The state plans to spend an additional $750,000 in its battle against the toxic blue-green algae that has kept visitors away from Grand Lake St. Marys in western Ohio.

The money, part of a two-year, $7 billion transportation budget that state lawmakers sent to Gov. John Kasich last week, will expand dredging at the state park.

It more than doubles the $600,000 the Ohio Department of Natural Resources planned to spend this spring to remove phosphorus-rich mud from algae-feeding "hot spots" throughout the 13,000-acre lake.

"This truly was a surprise for us," said Laura Jones, a department spokeswoman. "At this point, we’re looking at our plan and how we can most effectively use that money."

Blue-green algae, also called cyanobacteria, are common in Ohio streams and lakes but can grow thick in water that has high concentrations of phosphorus and nitrates.

Fed by manure that ran off nearby farms, the algae grew so thick at Grand Lake last summer that the state warned people not to touch the water, take boats onto the lake or eat fish caught there. Fears of liver and nerve toxins excreted by the algae scared away visitors and torpedoed tourism.

Toxic algae first were reported at Grand Lake in the summer of 2009. They returned in June, and by July concentrations of the liver toxin microcystin were more than 100 times higher than a safety standard the World Health Organization set for swimmers. In September, state health officials said algae toxins probably caused seven people to get sick.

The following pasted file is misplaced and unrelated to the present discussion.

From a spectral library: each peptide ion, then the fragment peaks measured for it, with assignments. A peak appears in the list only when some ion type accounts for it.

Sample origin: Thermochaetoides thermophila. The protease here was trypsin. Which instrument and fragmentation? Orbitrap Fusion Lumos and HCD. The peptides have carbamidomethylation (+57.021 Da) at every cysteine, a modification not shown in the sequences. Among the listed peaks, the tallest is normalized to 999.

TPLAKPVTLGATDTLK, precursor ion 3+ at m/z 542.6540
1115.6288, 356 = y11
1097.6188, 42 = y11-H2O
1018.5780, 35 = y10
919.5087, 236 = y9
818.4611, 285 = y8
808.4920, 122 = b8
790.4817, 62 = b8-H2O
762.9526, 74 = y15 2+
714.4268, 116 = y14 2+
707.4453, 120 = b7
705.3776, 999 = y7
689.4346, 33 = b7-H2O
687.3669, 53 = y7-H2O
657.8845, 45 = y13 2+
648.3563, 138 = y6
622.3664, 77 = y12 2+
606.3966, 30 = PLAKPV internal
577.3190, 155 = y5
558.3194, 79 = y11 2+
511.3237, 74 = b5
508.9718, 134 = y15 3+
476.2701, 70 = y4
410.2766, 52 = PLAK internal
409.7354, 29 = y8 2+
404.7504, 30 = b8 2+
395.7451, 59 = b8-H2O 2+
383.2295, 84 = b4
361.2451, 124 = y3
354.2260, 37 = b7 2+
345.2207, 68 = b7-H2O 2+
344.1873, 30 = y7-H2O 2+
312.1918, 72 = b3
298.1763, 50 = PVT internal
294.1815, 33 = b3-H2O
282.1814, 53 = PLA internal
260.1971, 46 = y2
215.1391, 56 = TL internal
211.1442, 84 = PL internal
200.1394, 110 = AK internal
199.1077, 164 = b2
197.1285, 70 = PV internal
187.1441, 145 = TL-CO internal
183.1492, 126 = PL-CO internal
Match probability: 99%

Much of the phosphorus in the lake bubbles up from bits of manure and soil that settle on the lake bottom after storms wash them off farm fields. Similar algae problems plagued 19 other public lakes and ponds across the state last year.

The state had planned to remove 200,000 tons of sediment from spots in Grand Lake that had been considered to contain the most phosphorus. How much more will be dredged isn’t clear, Jones said, because officials will have to find areas near the lake where they can dump the mud safely.

State Sen. Keith Faber said he was able to increase the amount of money set aside in the transportation budget for inland-lake dredging. Although it’s not specifically designated for Grand Lake, the Celina Republican said Natural Resources Department officials pledged that they would spend it there.

"The goal here is to allow them to operate more hours and increase their dredging capacity," Faber said.

At the same time, the Ohio Environmental Protection Agency plans to spend about $5 million to treat lake water with aluminum sulfate this spring. The compound, also called alum, binds with phosphorus in water so the algae can’t feed on it.

The plans for dredging and alum fall well short of the goals outlined in a cleanup plan that a group of local business leaders devised in January. But the additional money will help, said Tim Lovett, president of the Lake Improvement Association. "Hopefully, we’ll get a fair amount of this stuff out of the lake."


By Spencer Hunt, The Columbus Dispatch